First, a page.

30. The Committee noted that the results were unusual. They questioned whether there could be coincidental BSE infection or contamination with scrapie. Dr Tyrrell noted that the feeling of the Committee was that this did not represent a new agent but it was important to be prepared to say something publicly about these findings. A suggested line to take was that these were scientifically unpublishable results but in line with the policy of openness they would be made publicly available and further work done to test their validity. Since the BSE precautions were applied to IBNC cases, human health was protected. Further investigations should be carried out on isolations from brains of IBNC cases with removal of the brain and subsequent handling under strict conditions to avoid the risk of any contamination.
31. Mr Bradley informed the Committee that the CVO had informed the CMO about the IBNC results and the transmission from retina and he, like the Committee was satisfied that the controls already in place or proposed were adequate.
Agenda Item 7 - Any Other Business: the Hounds Survey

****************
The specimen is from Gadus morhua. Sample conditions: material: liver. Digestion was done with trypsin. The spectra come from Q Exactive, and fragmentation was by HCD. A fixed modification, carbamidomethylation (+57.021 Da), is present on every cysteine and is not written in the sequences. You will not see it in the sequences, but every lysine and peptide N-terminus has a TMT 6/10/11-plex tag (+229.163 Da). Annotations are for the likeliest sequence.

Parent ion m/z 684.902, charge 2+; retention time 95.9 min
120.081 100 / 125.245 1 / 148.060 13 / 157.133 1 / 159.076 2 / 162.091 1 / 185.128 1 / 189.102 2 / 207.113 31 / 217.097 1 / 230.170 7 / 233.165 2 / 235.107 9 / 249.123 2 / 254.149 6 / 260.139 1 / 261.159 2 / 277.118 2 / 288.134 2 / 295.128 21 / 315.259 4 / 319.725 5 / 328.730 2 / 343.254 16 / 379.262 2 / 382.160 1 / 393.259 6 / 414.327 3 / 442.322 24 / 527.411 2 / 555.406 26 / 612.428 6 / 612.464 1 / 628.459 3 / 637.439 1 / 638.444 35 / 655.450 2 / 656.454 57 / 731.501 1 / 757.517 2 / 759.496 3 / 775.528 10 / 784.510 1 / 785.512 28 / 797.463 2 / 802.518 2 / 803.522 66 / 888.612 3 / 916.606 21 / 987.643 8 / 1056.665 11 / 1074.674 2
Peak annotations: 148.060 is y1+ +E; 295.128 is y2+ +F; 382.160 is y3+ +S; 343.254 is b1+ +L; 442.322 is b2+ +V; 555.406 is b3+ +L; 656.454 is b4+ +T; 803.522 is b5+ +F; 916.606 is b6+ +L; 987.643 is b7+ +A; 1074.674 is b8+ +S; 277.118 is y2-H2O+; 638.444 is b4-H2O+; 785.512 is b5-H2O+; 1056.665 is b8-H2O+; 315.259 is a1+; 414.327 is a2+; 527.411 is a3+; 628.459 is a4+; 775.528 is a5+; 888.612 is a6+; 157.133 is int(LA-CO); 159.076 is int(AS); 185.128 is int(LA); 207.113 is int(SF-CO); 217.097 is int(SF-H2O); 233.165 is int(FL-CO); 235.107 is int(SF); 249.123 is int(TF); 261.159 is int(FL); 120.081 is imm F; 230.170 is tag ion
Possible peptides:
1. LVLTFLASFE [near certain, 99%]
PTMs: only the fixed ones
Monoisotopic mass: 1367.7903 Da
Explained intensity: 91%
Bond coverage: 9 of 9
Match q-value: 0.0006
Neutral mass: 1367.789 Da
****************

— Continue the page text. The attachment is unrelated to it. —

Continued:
26. Paper SEAC 19/7 responded to a request from the Committee for a re-evaluation of the pathology material in the hounds survey to determine whether anything further could be derived from the available data.
27. In discussion of the options for further work set out in the paper most members felt that the study had been badly carried out and there would be little value in spending more money to try and improve the interpretation of the data. It was particularly significant that no clinical data were available, although the Committee were reminded that most of the hounds were clinically normal culls. Dr Kimberlin was concerned about the lack of results from the study. Any further work would require a control but this could be obtained by exposing hounds to BSE which would also help to answer questions about species sensitivity, thereby serving more than one purpose. The use of immunocytochemistry was fairly robust and would enable the work to be brought to a satisfactory conclusion. Dr Kimberlin's view that this would be necessary was confirmed by an article, circulated at the meeting, showing that the predictive protein sequence was the same in dogs as in cattle. Mr Eddy noted that such an experiment could be expensive and it would be necessary to know what questions were to be addressed.